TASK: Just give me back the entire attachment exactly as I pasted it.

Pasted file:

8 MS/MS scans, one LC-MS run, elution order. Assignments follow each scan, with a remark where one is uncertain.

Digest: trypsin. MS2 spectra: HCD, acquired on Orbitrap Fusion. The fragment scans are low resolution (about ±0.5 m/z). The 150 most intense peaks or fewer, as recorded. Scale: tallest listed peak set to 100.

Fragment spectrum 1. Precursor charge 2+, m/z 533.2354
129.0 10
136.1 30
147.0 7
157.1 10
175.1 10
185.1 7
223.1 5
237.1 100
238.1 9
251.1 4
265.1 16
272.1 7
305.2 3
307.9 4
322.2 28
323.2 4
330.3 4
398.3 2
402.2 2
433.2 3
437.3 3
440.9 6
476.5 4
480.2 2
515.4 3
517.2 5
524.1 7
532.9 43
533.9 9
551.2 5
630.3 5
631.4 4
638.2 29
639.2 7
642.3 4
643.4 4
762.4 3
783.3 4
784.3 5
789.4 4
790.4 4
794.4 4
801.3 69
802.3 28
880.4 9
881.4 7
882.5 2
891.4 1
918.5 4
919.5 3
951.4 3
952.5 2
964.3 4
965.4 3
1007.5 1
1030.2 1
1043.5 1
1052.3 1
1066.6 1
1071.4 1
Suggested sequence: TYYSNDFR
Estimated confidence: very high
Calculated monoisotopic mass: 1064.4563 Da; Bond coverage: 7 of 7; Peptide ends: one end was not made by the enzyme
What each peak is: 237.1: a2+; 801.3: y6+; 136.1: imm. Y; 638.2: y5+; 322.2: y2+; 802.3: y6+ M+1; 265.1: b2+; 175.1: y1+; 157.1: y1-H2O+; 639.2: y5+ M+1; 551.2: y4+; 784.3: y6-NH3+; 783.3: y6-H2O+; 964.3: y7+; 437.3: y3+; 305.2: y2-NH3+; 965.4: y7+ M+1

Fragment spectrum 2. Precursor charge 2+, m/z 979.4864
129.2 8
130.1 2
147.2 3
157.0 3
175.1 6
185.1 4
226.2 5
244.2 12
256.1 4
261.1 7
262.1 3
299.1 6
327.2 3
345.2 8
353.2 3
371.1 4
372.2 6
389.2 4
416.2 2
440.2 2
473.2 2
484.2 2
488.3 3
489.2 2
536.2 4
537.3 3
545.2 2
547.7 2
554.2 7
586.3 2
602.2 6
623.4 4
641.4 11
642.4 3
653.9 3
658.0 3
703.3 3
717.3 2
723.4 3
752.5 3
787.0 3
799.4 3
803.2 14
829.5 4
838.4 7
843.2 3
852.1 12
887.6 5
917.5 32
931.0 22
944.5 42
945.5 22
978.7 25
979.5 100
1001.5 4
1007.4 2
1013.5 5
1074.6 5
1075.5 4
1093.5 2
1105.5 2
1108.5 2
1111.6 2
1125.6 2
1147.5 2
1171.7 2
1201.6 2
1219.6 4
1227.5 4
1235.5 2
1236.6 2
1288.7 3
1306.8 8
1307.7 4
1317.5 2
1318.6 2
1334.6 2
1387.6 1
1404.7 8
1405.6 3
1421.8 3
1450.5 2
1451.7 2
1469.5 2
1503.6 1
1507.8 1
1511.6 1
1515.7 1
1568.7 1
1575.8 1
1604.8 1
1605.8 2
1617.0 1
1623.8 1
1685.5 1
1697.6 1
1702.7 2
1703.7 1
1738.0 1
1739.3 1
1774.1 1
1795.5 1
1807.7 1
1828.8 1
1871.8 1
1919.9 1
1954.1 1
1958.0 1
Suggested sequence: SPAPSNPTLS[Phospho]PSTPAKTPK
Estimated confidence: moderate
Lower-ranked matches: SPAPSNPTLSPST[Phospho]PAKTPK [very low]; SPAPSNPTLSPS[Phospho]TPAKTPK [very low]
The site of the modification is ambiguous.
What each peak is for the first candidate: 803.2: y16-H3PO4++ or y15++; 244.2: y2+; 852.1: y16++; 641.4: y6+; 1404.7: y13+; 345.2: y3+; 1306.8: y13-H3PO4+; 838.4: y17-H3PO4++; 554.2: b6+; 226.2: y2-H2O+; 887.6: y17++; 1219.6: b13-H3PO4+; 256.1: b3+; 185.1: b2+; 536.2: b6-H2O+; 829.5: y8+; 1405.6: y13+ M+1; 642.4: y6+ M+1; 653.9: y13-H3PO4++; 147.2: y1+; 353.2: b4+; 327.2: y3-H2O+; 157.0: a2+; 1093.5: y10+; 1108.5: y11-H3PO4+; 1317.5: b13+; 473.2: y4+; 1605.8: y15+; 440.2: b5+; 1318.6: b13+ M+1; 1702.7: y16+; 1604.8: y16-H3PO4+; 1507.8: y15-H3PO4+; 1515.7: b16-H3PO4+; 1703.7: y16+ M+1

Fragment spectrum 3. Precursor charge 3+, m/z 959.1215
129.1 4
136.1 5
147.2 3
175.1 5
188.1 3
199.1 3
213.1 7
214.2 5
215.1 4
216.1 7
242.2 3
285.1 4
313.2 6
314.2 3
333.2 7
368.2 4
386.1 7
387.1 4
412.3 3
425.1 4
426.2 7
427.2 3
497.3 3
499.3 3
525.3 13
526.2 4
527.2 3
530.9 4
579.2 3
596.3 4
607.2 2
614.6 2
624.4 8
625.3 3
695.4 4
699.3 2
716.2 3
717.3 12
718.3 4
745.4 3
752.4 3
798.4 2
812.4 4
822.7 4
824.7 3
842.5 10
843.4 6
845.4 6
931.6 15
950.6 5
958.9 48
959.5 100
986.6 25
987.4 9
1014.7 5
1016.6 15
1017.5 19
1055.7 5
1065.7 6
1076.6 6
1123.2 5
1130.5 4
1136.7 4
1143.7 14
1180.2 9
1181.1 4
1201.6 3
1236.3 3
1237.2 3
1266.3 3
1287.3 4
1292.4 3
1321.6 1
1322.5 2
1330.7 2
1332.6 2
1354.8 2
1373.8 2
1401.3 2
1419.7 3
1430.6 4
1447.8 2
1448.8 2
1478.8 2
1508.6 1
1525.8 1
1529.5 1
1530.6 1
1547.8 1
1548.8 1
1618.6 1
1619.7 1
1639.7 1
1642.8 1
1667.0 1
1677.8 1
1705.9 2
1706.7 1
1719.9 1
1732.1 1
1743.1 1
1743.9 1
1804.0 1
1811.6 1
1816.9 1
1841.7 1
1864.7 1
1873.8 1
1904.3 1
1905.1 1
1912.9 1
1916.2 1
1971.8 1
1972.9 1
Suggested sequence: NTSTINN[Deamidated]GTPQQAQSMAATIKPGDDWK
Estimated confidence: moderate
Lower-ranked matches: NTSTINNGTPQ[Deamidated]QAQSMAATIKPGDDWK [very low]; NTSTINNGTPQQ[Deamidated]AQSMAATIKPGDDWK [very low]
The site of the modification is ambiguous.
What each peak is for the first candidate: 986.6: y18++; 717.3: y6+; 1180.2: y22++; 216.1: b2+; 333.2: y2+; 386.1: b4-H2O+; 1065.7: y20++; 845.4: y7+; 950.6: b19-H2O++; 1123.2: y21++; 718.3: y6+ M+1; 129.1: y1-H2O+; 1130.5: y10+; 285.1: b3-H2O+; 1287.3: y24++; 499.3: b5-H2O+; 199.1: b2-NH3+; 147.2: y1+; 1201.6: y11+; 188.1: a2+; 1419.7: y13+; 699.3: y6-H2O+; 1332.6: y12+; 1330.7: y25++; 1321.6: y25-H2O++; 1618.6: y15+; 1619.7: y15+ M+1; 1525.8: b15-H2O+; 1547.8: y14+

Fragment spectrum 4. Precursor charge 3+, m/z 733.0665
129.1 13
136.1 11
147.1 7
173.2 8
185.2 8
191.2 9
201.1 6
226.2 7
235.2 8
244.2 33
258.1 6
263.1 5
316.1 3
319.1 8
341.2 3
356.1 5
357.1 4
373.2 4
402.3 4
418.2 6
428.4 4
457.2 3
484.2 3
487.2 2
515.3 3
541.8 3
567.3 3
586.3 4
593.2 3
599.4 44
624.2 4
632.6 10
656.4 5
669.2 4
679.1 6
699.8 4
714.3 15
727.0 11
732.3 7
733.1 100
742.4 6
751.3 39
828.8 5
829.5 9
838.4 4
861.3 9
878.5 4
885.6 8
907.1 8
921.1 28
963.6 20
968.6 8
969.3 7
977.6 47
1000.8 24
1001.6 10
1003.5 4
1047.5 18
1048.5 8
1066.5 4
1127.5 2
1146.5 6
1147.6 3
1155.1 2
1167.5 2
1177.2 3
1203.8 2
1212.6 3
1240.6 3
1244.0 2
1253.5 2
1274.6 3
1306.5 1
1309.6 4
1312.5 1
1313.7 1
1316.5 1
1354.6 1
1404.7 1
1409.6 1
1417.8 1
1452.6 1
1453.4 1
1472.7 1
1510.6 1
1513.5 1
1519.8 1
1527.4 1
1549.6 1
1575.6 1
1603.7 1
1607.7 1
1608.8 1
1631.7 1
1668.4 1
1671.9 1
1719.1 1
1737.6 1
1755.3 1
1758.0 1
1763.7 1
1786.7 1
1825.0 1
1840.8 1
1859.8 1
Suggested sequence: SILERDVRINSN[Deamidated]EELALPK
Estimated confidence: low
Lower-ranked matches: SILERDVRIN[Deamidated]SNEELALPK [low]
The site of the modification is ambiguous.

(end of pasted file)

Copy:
8 MS/MS scans, one LC-MS run, elution order. Assignments follow each scan, with a remark where one is uncertain.

Digest: trypsin. MS2 spectra: HCD, acquired on Orbitrap Fusion. The fragment scans are low resolution (about ±0.5 m/z). The 150 most intense peaks or fewer, as recorded. Scale: tallest listed peak set to 100.

Fragment spectrum 1. Precursor charge 2+, m/z 533.2354
129.0 10
136.1 30
147.0 7
157.1 10
175.1 10
185.1 7
223.1 5
237.1 100
238.1 9
251.1 4
265.1 16
272.1 7
305.2 3
307.9 4
322.2 28
323.2 4
330.3 4
398.3 2
402.2 2
433.2 3
437.3 3
440.9 6
476.5 4
480.2 2
515.4 3
517.2 5
524.1 7
532.9 43
533.9 9
551.2 5
630.3 5
631.4 4
638.2 29
639.2 7
642.3 4
643.4 4
762.4 3
783.3 4
784.3 5
789.4 4
790.4 4
794.4 4
801.3 69
802.3 28
880.4 9
881.4 7
882.5 2
891.4 1
918.5 4
919.5 3
951.4 3
952.5 2
964.3 4
965.4 3
1007.5 1
1030.2 1
1043.5 1
1052.3 1
1066.6 1
1071.4 1
Suggested sequence: TYYSNDFR
Estimated confidence: very high
Calculated monoisotopic mass: 1064.4563 Da; Bond coverage: 7 of 7; Peptide ends: one end was not made by the enzyme
What each peak is: 237.1: a2+; 801.3: y6+; 136.1: imm. Y; 638.2: y5+; 322.2: y2+; 802.3: y6+ M+1; 265.1: b2+; 175.1: y1+; 157.1: y1-H2O+; 639.2: y5+ M+1; 551.2: y4+; 784.3: y6-NH3+; 783.3: y6-H2O+; 964.3: y7+; 437.3: y3+; 305.2: y2-NH3+; 965.4: y7+ M+1

Fragment spectrum 2. Precursor charge 2+, m/z 979.4864
129.2 8
130.1 2
147.2 3
157.0 3
175.1 6
185.1 4
226.2 5
244.2 12
256.1 4
261.1 7
262.1 3
299.1 6
327.2 3
345.2 8
353.2 3
371.1 4
372.2 6
389.2 4
416.2 2
440.2 2
473.2 2
484.2 2
488.3 3
489.2 2
536.2 4
537.3 3
545.2 2
547.7 2
554.2 7
586.3 2
602.2 6
623.4 4
641.4 11
642.4 3
653.9 3
658.0 3
703.3 3
717.3 2
723.4 3
752.5 3
787.0 3
799.4 3
803.2 14
829.5 4
838.4 7
843.2 3
852.1 12
887.6 5
917.5 32
931.0 22
944.5 42
945.5 22
978.7 25
979.5 100
1001.5 4
1007.4 2
1013.5 5
1074.6 5
1075.5 4
1093.5 2
1105.5 2
1108.5 2
1111.6 2
1125.6 2
1147.5 2
1171.7 2
1201.6 2
1219.6 4
1227.5 4
1235.5 2
1236.6 2
1288.7 3
1306.8 8
1307.7 4
1317.5 2
1318.6 2
1334.6 2
1387.6 1
1404.7 8
1405.6 3
1421.8 3
1450.5 2
1451.7 2
1469.5 2
1503.6 1
1507.8 1
1511.6 1
1515.7 1
1568.7 1
1575.8 1
1604.8 1
1605.8 2
1617.0 1
1623.8 1
1685.5 1
1697.6 1
1702.7 2
1703.7 1
1738.0 1
1739.3 1
1774.1 1
1795.5 1
1807.7 1
1828.8 1
1871.8 1
1919.9 1
1954.1 1
1958.0 1
Suggested sequence: SPAPSNPTLS[Phospho]PSTPAKTPK
Estimated confidence: moderate
Lower-ranked matches: SPAPSNPTLSPST[Phospho]PAKTPK [very low]; SPAPSNPTLSPS[Phospho]TPAKTPK [very low]
The site of the modification is ambiguous.
What each peak is for the first candidate: 803.2: y16-H3PO4++ or y15++; 244.2: y2+; 852.1: y16++; 641.4: y6+; 1404.7: y13+; 345.2: y3+; 1306.8: y13-H3PO4+; 838.4: y17-H3PO4++; 554.2: b6+; 226.2: y2-H2O+; 887.6: y17++; 1219.6: b13-H3PO4+; 256.1: b3+; 185.1: b2+; 536.2: b6-H2O+; 829.5: y8+; 1405.6: y13+ M+1; 642.4: y6+ M+1; 653.9: y13-H3PO4++; 147.2: y1+; 353.2: b4+; 327.2: y3-H2O+; 157.0: a2+; 1093.5: y10+; 1108.5: y11-H3PO4+; 1317.5: b13+; 473.2: y4+; 1605.8: y15+; 440.2: b5+; 1318.6: b13+ M+1; 1702.7: y16+; 1604.8: y16-H3PO4+; 1507.8: y15-H3PO4+; 1515.7: b16-H3PO4+; 1703.7: y16+ M+1

Fragment spectrum 3. Precursor charge 3+, m/z 959.1215
129.1 4
136.1 5
147.2 3
175.1 5
188.1 3
199.1 3
213.1 7
214.2 5
215.1 4
216.1 7
242.2 3
285.1 4
313.2 6
314.2 3
333.2 7
368.2 4
386.1 7
387.1 4
412.3 3
425.1 4
426.2 7
427.2 3
497.3 3
499.3 3
525.3 13
526.2 4
527.2 3
530.9 4
579.2 3
596.3 4
607.2 2
614.6 2
624.4 8
625.3 3
695.4 4
699.3 2
716.2 3
717.3 12
718.3 4
745.4 3
752.4 3
798.4 2
812.4 4
822.7 4
824.7 3
842.5 10
843.4 6
845.4 6
931.6 15
950.6 5
958.9 48
959.5 100
986.6 25
987.4 9
1014.7 5
1016.6 15
1017.5 19
1055.7 5
1065.7 6
1076.6 6
1123.2 5
1130.5 4
1136.7 4
1143.7 14
1180.2 9
1181.1 4
1201.6 3
1236.3 3
1237.2 3
1266.3 3
1287.3 4
1292.4 3
1321.6 1
1322.5 2
1330.7 2
1332.6 2
1354.8 2
1373.8 2
1401.3 2
1419.7 3
1430.6 4
1447.8 2
1448.8 2
1478.8 2
1508.6 1
1525.8 1
1529.5 1
1530.6 1
1547.8 1
1548.8 1
1618.6 1
1619.7 1
1639.7 1
1642.8 1
1667.0 1
1677.8 1
1705.9 2
1706.7 1
1719.9 1
1732.1 1
1743.1 1
1743.9 1
1804.0 1
1811.6 1
1816.9 1
1841.7 1
1864.7 1
1873.8 1
1904.3 1
1905.1 1
1912.9 1
1916.2 1
1971.8 1
1972.9 1
Suggested sequence: NTSTINN[Deamidated]GTPQQAQSMAATIKPGDDWK
Estimated confidence: moderate
Lower-ranked matches: NTSTINNGTPQ[Deamidated]QAQSMAATIKPGDDWK [very low]; NTSTINNGTPQQ[Deamidated]AQSMAATIKPGDDWK [very low]
The site of the modification is ambiguous.
What each peak is for the first candidate: 986.6: y18++; 717.3: y6+; 1180.2: y22++; 216.1: b2+; 333.2: y2+; 386.1: b4-H2O+; 1065.7: y20++; 845.4: y7+; 950.6: b19-H2O++; 1123.2: y21++; 718.3: y6+ M+1; 129.1: y1-H2O+; 1130.5: y10+; 285.1: b3-H2O+; 1287.3: y24++; 499.3: b5-H2O+; 199.1: b2-NH3+; 147.2: y1+; 1201.6: y11+; 188.1: a2+; 1419.7: y13+; 699.3: y6-H2O+; 1332.6: y12+; 1330.7: y25++; 1321.6: y25-H2O++; 1618.6: y15+; 1619.7: y15+ M+1; 1525.8: b15-H2O+; 1547.8: y14+

Fragment spectrum 4. Precursor charge 3+, m/z 733.0665
129.1 13
136.1 11
147.1 7
173.2 8
185.2 8
191.2 9
201.1 6
226.2 7
235.2 8
244.2 33
258.1 6
263.1 5
316.1 3
319.1 8
341.2 3
356.1 5
357.1 4
373.2 4
402.3 4
418.2 6
428.4 4
457.2 3
484.2 3
487.2 2
515.3 3
541.8 3
567.3 3
586.3 4
593.2 3
599.4 44
624.2 4
632.6 10
656.4 5
669.2 4
679.1 6
699.8 4
714.3 15
727.0 11
732.3 7
733.1 100
742.4 6
751.3 39
828.8 5
829.5 9
838.4 4
861.3 9
878.5 4
885.6 8
907.1 8
921.1 28
963.6 20
968.6 8
969.3 7
977.6 47
1000.8 24
1001.6 10
1003.5 4
1047.5 18
1048.5 8
1066.5 4
1127.5 2
1146.5 6
1147.6 3
1155.1 2
1167.5 2
1177.2 3
1203.8 2
1212.6 3
1240.6 3
1244.0 2
1253.5 2
1274.6 3
1306.5 1
1309.6 4
1312.5 1
1313.7 1
1316.5 1
1354.6 1
1404.7 1
1409.6 1
1417.8 1
1452.6 1
1453.4 1
1472.7 1
1510.6 1
1513.5 1
1519.8 1
1527.4 1
1549.6 1
1575.6 1
1603.7 1
1607.7 1
1608.8 1
1631.7 1
1668.4 1
1671.9 1
1719.1 1
1737.6 1
1755.3 1
1758.0 1
1763.7 1
1786.7 1
1825.0 1
1840.8 1
1859.8 1
Suggested sequence: SILERDVRINSN[Deamidated]EELALPK
Estimated confidence: low
Lower-ranked matches: SILERDVRIN[Deamidated]SNEELALPK [low]
The site of the modification is ambiguous.